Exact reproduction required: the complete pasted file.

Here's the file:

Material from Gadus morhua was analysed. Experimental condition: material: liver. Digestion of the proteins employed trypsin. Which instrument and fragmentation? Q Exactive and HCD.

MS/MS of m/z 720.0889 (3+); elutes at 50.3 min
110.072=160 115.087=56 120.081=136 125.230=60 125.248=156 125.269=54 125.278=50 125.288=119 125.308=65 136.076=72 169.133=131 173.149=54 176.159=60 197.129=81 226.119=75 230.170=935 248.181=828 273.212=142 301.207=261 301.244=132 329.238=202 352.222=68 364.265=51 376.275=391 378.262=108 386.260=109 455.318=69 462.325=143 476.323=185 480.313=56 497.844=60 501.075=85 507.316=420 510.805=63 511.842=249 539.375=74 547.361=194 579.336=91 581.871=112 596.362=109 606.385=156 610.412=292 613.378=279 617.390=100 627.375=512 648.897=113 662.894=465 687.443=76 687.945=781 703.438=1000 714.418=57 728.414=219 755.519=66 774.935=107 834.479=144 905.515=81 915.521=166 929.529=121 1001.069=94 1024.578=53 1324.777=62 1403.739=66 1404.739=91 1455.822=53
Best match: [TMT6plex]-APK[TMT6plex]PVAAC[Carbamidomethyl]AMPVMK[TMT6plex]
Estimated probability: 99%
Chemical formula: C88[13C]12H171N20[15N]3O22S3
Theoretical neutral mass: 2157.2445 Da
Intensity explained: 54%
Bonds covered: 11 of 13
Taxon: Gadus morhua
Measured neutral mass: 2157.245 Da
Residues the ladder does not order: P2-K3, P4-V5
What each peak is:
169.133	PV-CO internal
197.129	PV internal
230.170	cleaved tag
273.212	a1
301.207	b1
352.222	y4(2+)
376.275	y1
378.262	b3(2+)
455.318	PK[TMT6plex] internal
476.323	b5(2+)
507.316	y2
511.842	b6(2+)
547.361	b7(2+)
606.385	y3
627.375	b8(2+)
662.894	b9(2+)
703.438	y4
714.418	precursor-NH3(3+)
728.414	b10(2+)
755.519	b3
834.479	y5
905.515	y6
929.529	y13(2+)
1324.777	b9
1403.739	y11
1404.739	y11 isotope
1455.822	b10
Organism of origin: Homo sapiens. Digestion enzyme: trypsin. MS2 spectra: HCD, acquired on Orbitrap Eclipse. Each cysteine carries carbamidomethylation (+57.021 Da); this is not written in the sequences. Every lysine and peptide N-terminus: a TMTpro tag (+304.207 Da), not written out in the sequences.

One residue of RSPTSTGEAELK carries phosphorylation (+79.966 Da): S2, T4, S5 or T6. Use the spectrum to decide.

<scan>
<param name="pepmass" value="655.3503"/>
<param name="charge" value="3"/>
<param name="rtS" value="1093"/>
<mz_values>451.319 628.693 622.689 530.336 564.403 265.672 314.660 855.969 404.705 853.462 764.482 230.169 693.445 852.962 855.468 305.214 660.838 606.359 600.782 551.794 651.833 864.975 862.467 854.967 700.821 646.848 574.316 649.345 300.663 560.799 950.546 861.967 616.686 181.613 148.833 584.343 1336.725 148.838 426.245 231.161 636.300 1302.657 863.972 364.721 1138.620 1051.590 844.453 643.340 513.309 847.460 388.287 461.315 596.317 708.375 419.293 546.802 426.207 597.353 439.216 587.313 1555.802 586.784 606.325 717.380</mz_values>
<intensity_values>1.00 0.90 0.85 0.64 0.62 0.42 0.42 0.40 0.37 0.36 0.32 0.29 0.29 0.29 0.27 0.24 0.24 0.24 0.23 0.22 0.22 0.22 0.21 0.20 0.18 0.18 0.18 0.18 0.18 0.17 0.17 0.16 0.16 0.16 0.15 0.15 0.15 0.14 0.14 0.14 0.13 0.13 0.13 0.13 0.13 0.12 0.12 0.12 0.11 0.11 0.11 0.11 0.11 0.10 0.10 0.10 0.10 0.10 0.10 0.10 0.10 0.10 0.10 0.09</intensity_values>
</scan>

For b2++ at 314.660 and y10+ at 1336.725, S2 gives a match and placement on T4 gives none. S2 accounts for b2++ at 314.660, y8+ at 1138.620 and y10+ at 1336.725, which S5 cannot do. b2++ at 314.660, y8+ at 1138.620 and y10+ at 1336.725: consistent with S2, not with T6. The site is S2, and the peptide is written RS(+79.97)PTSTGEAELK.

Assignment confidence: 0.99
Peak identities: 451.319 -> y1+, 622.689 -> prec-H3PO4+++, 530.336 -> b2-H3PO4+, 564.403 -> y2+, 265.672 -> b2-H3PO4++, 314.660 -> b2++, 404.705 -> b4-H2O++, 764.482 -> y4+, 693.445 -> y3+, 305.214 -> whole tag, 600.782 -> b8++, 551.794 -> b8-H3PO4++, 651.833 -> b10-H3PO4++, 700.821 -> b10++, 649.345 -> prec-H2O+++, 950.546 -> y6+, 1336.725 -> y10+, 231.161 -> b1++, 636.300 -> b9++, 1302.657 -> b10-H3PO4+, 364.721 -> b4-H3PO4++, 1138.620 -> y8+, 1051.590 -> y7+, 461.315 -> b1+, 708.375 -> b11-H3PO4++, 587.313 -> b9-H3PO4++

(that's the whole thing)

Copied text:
Material from Gadus morhua was analysed. Experimental condition: material: liver. Digestion of the proteins employed trypsin. Which instrument and fragmentation? Q Exactive and HCD.

MS/MS of m/z 720.0889 (3+); elutes at 50.3 min
110.072=160 115.087=56 120.081=136 125.230=60 125.248=156 125.269=54 125.278=50 125.288=119 125.308=65 136.076=72 169.133=131 173.149=54 176.159=60 197.129=81 226.119=75 230.170=935 248.181=828 273.212=142 301.207=261 301.244=132 329.238=202 352.222=68 364.265=51 376.275=391 378.262=108 386.260=109 455.318=69 462.325=143 476.323=185 480.313=56 497.844=60 501.075=85 507.316=420 510.805=63 511.842=249 539.375=74 547.361=194 579.336=91 581.871=112 596.362=109 606.385=156 610.412=292 613.378=279 617.390=100 627.375=512 648.897=113 662.894=465 687.443=76 687.945=781 703.438=1000 714.418=57 728.414=219 755.519=66 774.935=107 834.479=144 905.515=81 915.521=166 929.529=121 1001.069=94 1024.578=53 1324.777=62 1403.739=66 1404.739=91 1455.822=53
Best match: [TMT6plex]-APK[TMT6plex]PVAAC[Carbamidomethyl]AMPVMK[TMT6plex]
Estimated probability: 99%
Chemical formula: C88[13C]12H171N20[15N]3O22S3
Theoretical neutral mass: 2157.2445 Da
Intensity explained: 54%
Bonds covered: 11 of 13
Taxon: Gadus morhua
Measured neutral mass: 2157.245 Da
Residues the ladder does not order: P2-K3, P4-V5
What each peak is:
169.133	PV-CO internal
197.129	PV internal
230.170	cleaved tag
273.212	a1
301.207	b1
352.222	y4(2+)
376.275	y1
378.262	b3(2+)
455.318	PK[TMT6plex] internal
476.323	b5(2+)
507.316	y2
511.842	b6(2+)
547.361	b7(2+)
606.385	y3
627.375	b8(2+)
662.894	b9(2+)
703.438	y4
714.418	precursor-NH3(3+)
728.414	b10(2+)
755.519	b3
834.479	y5
905.515	y6
929.529	y13(2+)
1324.777	b9
1403.739	y11
1404.739	y11 isotope
1455.822	b10
Organism of origin: Homo sapiens. Digestion enzyme: trypsin. MS2 spectra: HCD, acquired on Orbitrap Eclipse. Each cysteine carries carbamidomethylation (+57.021 Da); this is not written in the sequences. Every lysine and peptide N-terminus: a TMTpro tag (+304.207 Da), not written out in the sequences.

One residue of RSPTSTGEAELK carries phosphorylation (+79.966 Da): S2, T4, S5 or T6. Use the spectrum to decide.

<scan>
<param name="pepmass" value="655.3503"/>
<param name="charge" value="3"/>
<param name="rtS" value="1093"/>
<mz_values>451.319 628.693 622.689 530.336 564.403 265.672 314.660 855.969 404.705 853.462 764.482 230.169 693.445 852.962 855.468 305.214 660.838 606.359 600.782 551.794 651.833 864.975 862.467 854.967 700.821 646.848 574.316 649.345 300.663 560.799 950.546 861.967 616.686 181.613 148.833 584.343 1336.725 148.838 426.245 231.161 636.300 1302.657 863.972 364.721 1138.620 1051.590 844.453 643.340 513.309 847.460 388.287 461.315 596.317 708.375 419.293 546.802 426.207 597.353 439.216 587.313 1555.802 586.784 606.325 717.380</mz_values>
<intensity_values>1.00 0.90 0.85 0.64 0.62 0.42 0.42 0.40 0.37 0.36 0.32 0.29 0.29 0.29 0.27 0.24 0.24 0.24 0.23 0.22 0.22 0.22 0.21 0.20 0.18 0.18 0.18 0.18 0.18 0.17 0.17 0.16 0.16 0.16 0.15 0.15 0.15 0.14 0.14 0.14 0.13 0.13 0.13 0.13 0.13 0.12 0.12 0.12 0.11 0.11 0.11 0.11 0.11 0.10 0.10 0.10 0.10 0.10 0.10 0.10 0.10 0.10 0.10 0.09</intensity_values>
</scan>

For b2++ at 314.660 and y10+ at 1336.725, S2 gives a match and placement on T4 gives none. S2 accounts for b2++ at 314.660, y8+ at 1138.620 and y10+ at 1336.725, which S5 cannot do. b2++ at 314.660, y8+ at 1138.620 and y10+ at 1336.725: consistent with S2, not with T6. The site is S2, and the peptide is written RS(+79.97)PTSTGEAELK.

Assignment confidence: 0.99
Peak identities: 451.319 -> y1+, 622.689 -> prec-H3PO4+++, 530.336 -> b2-H3PO4+, 564.403 -> y2+, 265.672 -> b2-H3PO4++, 314.660 -> b2++, 404.705 -> b4-H2O++, 764.482 -> y4+, 693.445 -> y3+, 305.214 -> whole tag, 600.782 -> b8++, 551.794 -> b8-H3PO4++, 651.833 -> b10-H3PO4++, 700.821 -> b10++, 649.345 -> prec-H2O+++, 950.546 -> y6+, 1336.725 -> y10+, 231.161 -> b1++, 636.300 -> b9++, 1302.657 -> b10-H3PO4+, 364.721 -> b4-H3PO4++, 1138.620 -> y8+, 1051.590 -> y7+, 461.315 -> b1+, 708.375 -> b11-H3PO4++, 587.313 -> b9-H3PO4++